Luther Blissett on Tue, 27 Jul 1999 20:28:25 +0200 (CEST)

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<nettime> Bifo on Luther Blissett's *Q*

The following text is an excerpt from a long review written by Franco
"Bifo" Berardi. It is going to be published on the pilot issue of Exit, a
new Italian magazine.  ---------

In Thomas Pynchon's *Vineland* we already experienced this feeling - of
being in a post-historical time-space where nothing happens anymore,
nothing but an absurd hanging on along the past's edge. A daughter
(Prayrie) reconstructs an indecipherable past from the fragments and rags
left behind by her parents' generation. That past is indecipherable
because Zoyd and Frenesi (i.e. Prayrie's father and mother) can no longer
provide clues for the puzzle: Zoyd makes a living out of simulating
accidents, and is also on welfare for partial insanity. As to Frenesi, she
keeps embarking on troublesome enterprises.

And yet *Vineland* is still a contemporary novel - I mean, it hasn't been
written by someone of the "post-generation", because Pynchon, the greatest
unknown man of our times, (although we don't know precisely how old he is) 
most likely belongs to the psychedelic broom.  Pynchon has paved the way
for Luther Blissett's faceless name, and yet he is still settled in the
century of historical tragedy.  Now, however, we are witnessing the
release of the following generations' early greater narratives. Mind you,
I mean: 'following' modern history and modern Humanism.  At the end of the
Kosovo war springtime, that springtime during which students hadn't
occupied any Italian, French or German university, I read two
extraordinary novels: Michel Houellebecq *Les Particules elementaires* and
Luther Blissett's *Q*.  These two books have just one feature in common:
they are written by people looking in from the outside (indeed, from two
utterly different outsides).  The viewpoint I am talking about is the
space-time where action has become uncontrollable and meaningless. Yet,
the two landscapes could not be more different: while Houellebecq's book
is desperate and sad, Luther Blissett's is desperate and happy. [...] *Q*
and *Les Particules elementaires* are the first novels whose
post-historicality and post-identitarianism are utterly conscious, though
identity is dissolved in two opposite ways: Houellebecq's dis-identity
replaces individuals (names and surnames, personal and collective stories) 
with the aggregations and disgregations of biological becoming and
decompositon. Such dis-identity is degrading, the basic particles move
about looking for the individual's consistency, something that's
irremediably gone.  On the contrary, LB's dis-identity is awareness of the
language's becoming, mutation of roles, becoming community, bodies meeting
up with one another, desertion and going adrift. 


"Now I turn around when people call me Gustav... I've got used to a name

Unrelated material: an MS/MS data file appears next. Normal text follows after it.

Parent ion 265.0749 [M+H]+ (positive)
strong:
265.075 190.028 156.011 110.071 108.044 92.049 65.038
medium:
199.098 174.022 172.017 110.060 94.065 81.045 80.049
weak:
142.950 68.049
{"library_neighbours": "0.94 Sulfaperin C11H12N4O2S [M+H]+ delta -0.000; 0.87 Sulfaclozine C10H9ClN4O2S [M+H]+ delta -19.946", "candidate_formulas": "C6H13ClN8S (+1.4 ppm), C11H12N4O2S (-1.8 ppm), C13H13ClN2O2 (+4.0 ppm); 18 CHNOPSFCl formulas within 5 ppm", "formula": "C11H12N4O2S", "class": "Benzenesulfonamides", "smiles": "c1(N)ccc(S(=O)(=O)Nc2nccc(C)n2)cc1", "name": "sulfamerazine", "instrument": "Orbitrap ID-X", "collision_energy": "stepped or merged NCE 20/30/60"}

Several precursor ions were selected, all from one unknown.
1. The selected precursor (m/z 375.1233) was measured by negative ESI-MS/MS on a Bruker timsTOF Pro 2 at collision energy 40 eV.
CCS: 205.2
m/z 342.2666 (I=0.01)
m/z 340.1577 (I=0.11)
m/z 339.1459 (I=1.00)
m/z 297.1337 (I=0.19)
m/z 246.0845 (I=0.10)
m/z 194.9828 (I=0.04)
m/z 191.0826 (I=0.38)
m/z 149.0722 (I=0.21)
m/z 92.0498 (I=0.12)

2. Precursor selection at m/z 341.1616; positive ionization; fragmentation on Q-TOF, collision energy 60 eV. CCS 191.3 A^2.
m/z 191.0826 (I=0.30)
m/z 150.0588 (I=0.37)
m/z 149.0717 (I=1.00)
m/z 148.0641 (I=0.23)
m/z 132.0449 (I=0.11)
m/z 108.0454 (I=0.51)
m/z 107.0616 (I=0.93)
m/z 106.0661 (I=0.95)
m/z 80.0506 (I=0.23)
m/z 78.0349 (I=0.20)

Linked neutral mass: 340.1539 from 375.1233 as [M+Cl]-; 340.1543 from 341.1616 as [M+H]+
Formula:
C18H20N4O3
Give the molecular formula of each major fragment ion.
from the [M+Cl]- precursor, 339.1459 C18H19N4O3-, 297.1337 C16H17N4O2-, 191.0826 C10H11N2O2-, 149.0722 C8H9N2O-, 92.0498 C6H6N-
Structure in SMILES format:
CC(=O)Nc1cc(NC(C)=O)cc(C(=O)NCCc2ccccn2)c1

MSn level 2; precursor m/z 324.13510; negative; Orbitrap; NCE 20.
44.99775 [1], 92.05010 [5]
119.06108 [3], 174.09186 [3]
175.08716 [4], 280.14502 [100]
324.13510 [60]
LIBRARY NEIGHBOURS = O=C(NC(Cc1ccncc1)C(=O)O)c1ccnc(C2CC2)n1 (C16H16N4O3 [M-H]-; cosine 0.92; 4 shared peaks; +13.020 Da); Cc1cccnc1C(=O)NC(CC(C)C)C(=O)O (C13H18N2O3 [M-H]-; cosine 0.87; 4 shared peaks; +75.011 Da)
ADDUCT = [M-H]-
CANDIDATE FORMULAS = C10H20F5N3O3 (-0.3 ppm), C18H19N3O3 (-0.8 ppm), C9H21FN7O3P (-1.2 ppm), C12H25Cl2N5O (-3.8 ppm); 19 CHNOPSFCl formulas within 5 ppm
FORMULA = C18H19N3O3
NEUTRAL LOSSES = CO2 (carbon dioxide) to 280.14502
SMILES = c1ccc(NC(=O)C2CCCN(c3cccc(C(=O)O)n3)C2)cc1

which is not more 'mine' than any other". 

*Q* is a book that comes after history... And see how these dis-identitary
pirates skillfully master history, with the contempt of those who took a
look through the idealistic fabric - through civilization, religion and
politics. Idealism is the condiment of mankind's cannibalistic meal. It is
the pepper and salt of both history's violence on bodies and men's
violence on women.  First of all, I must say that *Q* is written with a
wonderful masterly skill. The recombination of time is not simply a series
of flashbacks - it is a fold-in of temporal strata whose double,
subjective sequence is composed of Gert tom Kloster's passionate look and
Q's police-like and political one.  Although the book is very lenghty and
thick (more than six hundred pages), the plot flows quick and involving. 
Secondly, I must say that *Q* is impressively rich from a philosophical,
ethical and political point of view.  The ground stalked by all these
precariously named characters is that of the frenzy and madness produced
by an historical change in the infosphere, the invention and spreading of
a new information technology, that is the press, the possibility of
reproducing texts.  The word is no longer "volatile", it acquires an
unprecedented power thanks to the invention of flyers, flugblatten.
Peasants and craftsmen receive undisputably striking messages. The word
becomes matter, and history.  All the madness, fanaticism and wicked
violence of modern class war, and also its devotion and generosity, spring
out from messages whose path is no longer mouth->ears - rather, it is
hand-to-hand, and their readers grasp them as the Word, the Scriptures,
the Truth. If the Bible is printed, then any printed text is bible. The
Scriptures spread themselves around, they are no longer exclusive property
of the Power - everybody can spread the word, and turn the word into flesh
There is a logical shift in the relationship between the infosphere and
the mind. The printed word gets into circulation is social milieux that
are accustomed to oral tradition - those people interpret the text in